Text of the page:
Human ovarian cancer cell line SK-OV-3 was provided by Shanghai Institute of Cell Biology, Chinese Academy of Sciences. The cells were cultured in DMEM media containing 10% fetal bovine serum and 1% penicillin-streptomycin solution in 5% CO2 at 37 °C.

Balb/c nude mice (female, about 5 weeks) were provided by Vital River Laboratory Animal Technology Co., Ltd. (Beijing, China). For SK-OV-3 tumor model, 1 × 106 cells were injected into the right back region of mice subcutaneously. All experimental procedures were performed in accordance with the guidelines for the Care and Use of Laboratory Animals of Sichuan Academy of Medical Sciences and were approved by the Ethics Committee of Sichuan Academy of Medical Sciences.

pH/LIFU Triggered Cur Release

The FA-FCP aqueous solution was divided into four portions and loaded into a dialysis bag (MW 5000). They were then dialyzed into 10 ml of PBS solution having a pH of 5.0 and 7.4, respectively. After 3 h, the aqueous solution was treated with or without LIFU (7 W, 5 min) (50% duty cycle, pulse wave mode and the following procedure kept consistent). At a specific time point, 1 ml of dialysate was removed and an equal volume and equal pH blank solution was added. The dialysate was taken out and measured by a UV–Vis spectrometer, and the concentration of Cur was calculated.

ADV Properties and US Imaging Function of FA-FCP

FA-FCP in pH = 5.0 and 7.4 condition were irradiated with different power of LIFU (5, 6, 7 W) and for different total of time (3, 4, and 5 min) in the agarose gel model, then US images were observed by US equipment (Esaote Mylab 90, Italy) with the frequency of 5–12 MHz and mechanical index (MI) of 0.06. The US intensity of the region of interest in the US image was analyzed by ImageJ software.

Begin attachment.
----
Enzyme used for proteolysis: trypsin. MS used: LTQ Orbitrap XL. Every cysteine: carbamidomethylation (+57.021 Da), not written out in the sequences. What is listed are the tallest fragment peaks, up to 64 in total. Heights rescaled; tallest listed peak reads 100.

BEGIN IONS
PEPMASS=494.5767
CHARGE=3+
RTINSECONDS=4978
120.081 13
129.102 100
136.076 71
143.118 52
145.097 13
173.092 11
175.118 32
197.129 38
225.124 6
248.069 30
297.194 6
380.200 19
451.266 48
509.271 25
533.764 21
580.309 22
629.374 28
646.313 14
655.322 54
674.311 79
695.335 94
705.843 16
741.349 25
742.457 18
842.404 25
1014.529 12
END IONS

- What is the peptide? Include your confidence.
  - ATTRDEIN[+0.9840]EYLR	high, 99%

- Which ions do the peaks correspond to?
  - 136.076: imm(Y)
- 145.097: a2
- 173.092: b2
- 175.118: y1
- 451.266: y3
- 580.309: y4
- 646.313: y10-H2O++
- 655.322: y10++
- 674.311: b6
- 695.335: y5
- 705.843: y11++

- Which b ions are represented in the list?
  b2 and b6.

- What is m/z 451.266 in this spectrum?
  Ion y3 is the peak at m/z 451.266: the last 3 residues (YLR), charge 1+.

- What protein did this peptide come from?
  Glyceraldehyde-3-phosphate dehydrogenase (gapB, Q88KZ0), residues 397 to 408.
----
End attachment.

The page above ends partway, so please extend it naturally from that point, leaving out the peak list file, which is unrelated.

Targeting Ability of FA-FCP

To demonstrate the targeting ability of FA-FCP in vitro, FITC was used to label the nanoparticles. Briefly, 1 mg of FITC was dissolved in 1 ml of DMSO and then mixed with FCP and FA-FCP for 30 min with gentle agitation. Then, the mixed solution was dialyzed overnight in deionized water to remove free FITC and DMSO to obtain FITC-labeled nanoparticles. The cells were cultured for 24 h, and then the FITC-labeled nanoparticles were added into the culture plates for 3-h incubation. Afterwards, the cells were washed with PBS for three times and then stained with DAPI for 5 min, lysotracker red for 10 min, fixed with 4% paraformaldehyde for 15 min. Finally, the cells were observed by a confocal laser scanning microscope. The statistical fluorescence signals inside cells were measured and analyzed by flow cytometry.

Blood Circulation and Tumor Accumulation of FA-FCP

Free Cur and FA-FCP (with same concentration of Cur) were intravenously injected into normal mice. And then, the mouse blood in various groups were collected at different time points from the orbital plexus and were dissolved in lysis buffer. The Cur concentration in the blood in these treated groups was determined by Cur absorbance spectra of each solubilized blood sample using an UV–Vis spectrometer and was defined as the percentage of injected dose per gram of tissue (ID%/g).

The content of FA-FCP in tumor was performed in tumor-bearing mice. After 0, 1, 6, 12, 18, and 24 h intravenous injection of the FA-FCP, the tumor tissues were collected, weighed, and digested by aqua regia solution for 24 h. The Cur concentration in the blood in these treated groups was determined by Cur absorbance spectra of each solubilized tumor tissue by an UV–Vis spectrometer and was defined as the percentage of injected dose per gram of tissue (ID%/g).

In Vitro and In Vivo Anticancer Efficacy